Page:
Hydraulic fracturing, also known as “fracking,” has led to a surge in oil and natural gas production in the United States. The process uses water, sand, and a few chemical additives to create fissures in oil- and gas-bearing rocks thousands of feet underground, allowing these resources to flow up to the surface.
Each hydraulically fractured well typically requires 2 to 4 million gallons of water, with 15 to 50 percent of this water flowing back to the surface after the process is complete. This water is typically briny, and it contains remnants of the sand and chemical compounds used to fracture the well.
This water must be disposed of or recycled. Disposal typically means injecting the wastewater into deep, underground wells regulated by EPA under the Underground Injection Control (UIC) program. GAO concluded EPA’s injection-well safeguards sufficiently protect drinking water: Few allegations of drinking water contamination, and fewer confirmed cases of groundwater contamination, have been reported.
However, GAO’s report stressed EPA has failed to be proactive regarding emerging challenges, such as induced seismicity (manmade earthquakes) and excessive pressurization of rock formations. GAO urged EPA to update its regulations to reflect state laws.
EPA cannot help enforce state regulations unless they are incorporated into federal rules, which is why GAO is urging EPA to update its rules to reflect the superior wastewater-injection protections adopted by states.
Amazingly, EPA responded by stating, “Incorporating changes into federal regulations, particularly through the rulemaking process, was burdensome and time-consuming.” This is the same EPA that is seeking to expand its authority (and therefore its control over your everyday life) by creating rules to regulate carbon dioxide emissions from power plants and micromanaging prairie potholes and the puddles that form in your driveway after a summer rain. Yet it considers its current duties “too burdensome.”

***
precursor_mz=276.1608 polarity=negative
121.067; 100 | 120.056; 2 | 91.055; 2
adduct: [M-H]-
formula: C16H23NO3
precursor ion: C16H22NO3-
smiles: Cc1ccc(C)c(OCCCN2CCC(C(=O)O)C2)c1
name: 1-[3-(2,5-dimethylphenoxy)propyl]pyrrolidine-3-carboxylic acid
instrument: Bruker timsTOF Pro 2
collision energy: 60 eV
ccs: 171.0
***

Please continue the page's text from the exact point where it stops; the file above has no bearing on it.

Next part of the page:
Claiming protection of the environment is “too burdensome” is not an option for state regulators, which is why they are more effective than federal regulators on these matters.
For example, Ohio passed regulations allowing the state’s chief of the Division of Oil and Gas to require a number of tests or evaluations to address potential induced seismic risks for companies seeking permits for brine injection wells in Ohio.
Other state regulations considered “too burdensome” for EPA adoption include on-site inspection for all injection wells to review the condition and operation of the wells. California, Colorado, and North Dakota require monthly reporting on injection pressure, injection volume, and the type of fluid being injected.
It makes little sense to entrust EPA to handle more responsibility when it has been incapable of fulfilling the responsibilities it already has. This is especially obvious when the responsibility involves essentially copying the example already implemented by state agencies.
EPA claims it does not have the resources to implement this program properly, but EPA’s budget request for 2014 was $8.153 billion, more than the entire annual budgets of 20 percent of states nationwide ... yet these states, which have fewer resources at their disposal, manage to get the job done just fine.
It is time to seriously consider replacing EPA with a Committee of the Whole of the 50 state environmental protection agencies, an idea suggested by Jay Lehr, science director and senior fellow at The Heartland Institute, where I serve as research fellow. According to the GAO, we might as well do so, since the states seem to be doing all the heavy lifting already.
New paper finds global temperature data trend prior to 1950's "meaningless" & "artificially flattened"
A correspondence published today in Nature Climate Change is a damning indictment of the updated HADCRUT global temperature database, which is used as the basis of all of the other land-based temperature databases including GISS and BEST.
The correspondence demolishes the claim of Ji et al that "the global climate has been experiencing significant warming at an unprecedented pace in the past century" as well as the reliability of the HADCRU database to determine global temperature trends of the past 164 years. According to the authors, conclusions about global temperature change cannot be reliably determined prior to the 1950's due to the poor spatiotemporal coverage prior to the 1950's and trends determined from the early HADCRU data are "meaningless and "artificially flattened."
Likewise, all climate model "tuning" based on the "meaningless" global temperature trends prior to the 1950's are therefore "meaningless" GIGO as well. According to the authors: